Canada Sees Reduction in Canola Acres
Acres restructuring away from canola and into wheat could be negative for U.S. wheat producers
StatsCan shows 8% YoY reduction in canola acres; mild drop in wheat
On Tuesday, Statistics Canada, StatsCan, released their farmer based survey of planted acres for the 2019/20 crop year.
The estimates showed that Canadian canola plantings fell to 21 million acres, down from their plans for 21.3 million as of April and off 8% from last year.
The contraction of canola acres is the lowest in three years.
StatsCan estimates the all-wheat acres at 24.6 MA, down slightly from last year's 24.7 MA and below the average trade expectation of 25.7 MA.
Canadian spring wheat acres rose +8.4% YoY to 18.8 MA.
Canadian durum acres declined by 21% YoY to 4.9 MA.
What It Means for the U.S. Farmer: At FBN we believe that the acres restructuring away from canola and into wheat is not a surprise and can be mixed for the U.S. producer. We believe that expanding wheat acres can be a negative for the U.S. wheat producer and possibly a positive for the northern oil seed producer.
U.S. Senators Urge EPA To Maintain Biofuel Waivers
Citing potential job losses and a potential spike in gasoline and diesel prices, nine U.S. senators urged the Environmental Protection Agency (EPA) to disregard a request to stop issuing production waivers to oil refiners on requirements to blend biofuels into motor fuels.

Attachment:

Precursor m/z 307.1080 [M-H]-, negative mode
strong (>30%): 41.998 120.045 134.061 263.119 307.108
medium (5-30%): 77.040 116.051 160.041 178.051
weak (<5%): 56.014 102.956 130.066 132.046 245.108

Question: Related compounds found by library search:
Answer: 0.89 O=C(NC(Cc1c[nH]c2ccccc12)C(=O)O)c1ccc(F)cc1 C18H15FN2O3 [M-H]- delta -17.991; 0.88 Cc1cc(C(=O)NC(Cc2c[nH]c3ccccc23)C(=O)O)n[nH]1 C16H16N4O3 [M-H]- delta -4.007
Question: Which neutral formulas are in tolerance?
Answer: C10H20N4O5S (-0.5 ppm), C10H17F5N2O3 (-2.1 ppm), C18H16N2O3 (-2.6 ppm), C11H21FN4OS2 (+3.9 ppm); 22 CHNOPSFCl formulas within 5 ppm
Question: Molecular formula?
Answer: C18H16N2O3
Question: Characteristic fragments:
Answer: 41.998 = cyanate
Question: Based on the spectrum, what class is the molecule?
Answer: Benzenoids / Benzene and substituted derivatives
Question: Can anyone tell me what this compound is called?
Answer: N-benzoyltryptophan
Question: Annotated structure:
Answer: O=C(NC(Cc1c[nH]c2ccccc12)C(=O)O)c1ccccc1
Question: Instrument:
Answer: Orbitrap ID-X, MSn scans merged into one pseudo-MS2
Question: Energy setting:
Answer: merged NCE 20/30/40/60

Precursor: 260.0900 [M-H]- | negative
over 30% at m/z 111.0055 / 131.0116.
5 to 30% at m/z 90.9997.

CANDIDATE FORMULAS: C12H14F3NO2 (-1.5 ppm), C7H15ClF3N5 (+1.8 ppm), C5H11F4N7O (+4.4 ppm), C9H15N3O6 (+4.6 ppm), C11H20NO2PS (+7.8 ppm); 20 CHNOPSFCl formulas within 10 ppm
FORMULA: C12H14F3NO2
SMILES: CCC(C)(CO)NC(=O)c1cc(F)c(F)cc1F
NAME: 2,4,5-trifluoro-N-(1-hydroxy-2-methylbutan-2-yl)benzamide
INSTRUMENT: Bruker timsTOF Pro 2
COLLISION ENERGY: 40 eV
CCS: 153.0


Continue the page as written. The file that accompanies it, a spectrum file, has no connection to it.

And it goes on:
Refiner waivers are outlined in the U.S. biofuels law, the Renewable Fuel Standard (RFS), was designed to help American farmers by requiring oil refiners to blend certain volumes of biofuels, such as corn-based ethanol, into their fuel each year or purchase credits from those that do.
Small refineries with a production capacity of 75,000 barrels per day or less can secure waivers if they prove that compliance with the RFS’s blending requirements would cause financial harm.
Recently there has been some concern that the EPA and the Department of Energy have been too flexible on issuing the production waivers.
Issuing production waivers can suppress aggregate demand for ethanol and other biofuels.
CME listed ethanol futures have climbed by 21% since their low on May 13.
What It Means for the U.S. Farmer: At FBN we believe that the production waivers of advanced biofuel blending is a thorny topic for many. The downside of issuing the production, or blending, waivers is that it can reduce the demand for ethanol which has the ability to impact local corn basis which can be a negative for the U.S. corn producer.
The risk of trading futures, hedging, and speculating can be substantial. FBN BR LLC (NFA ID: 0508695)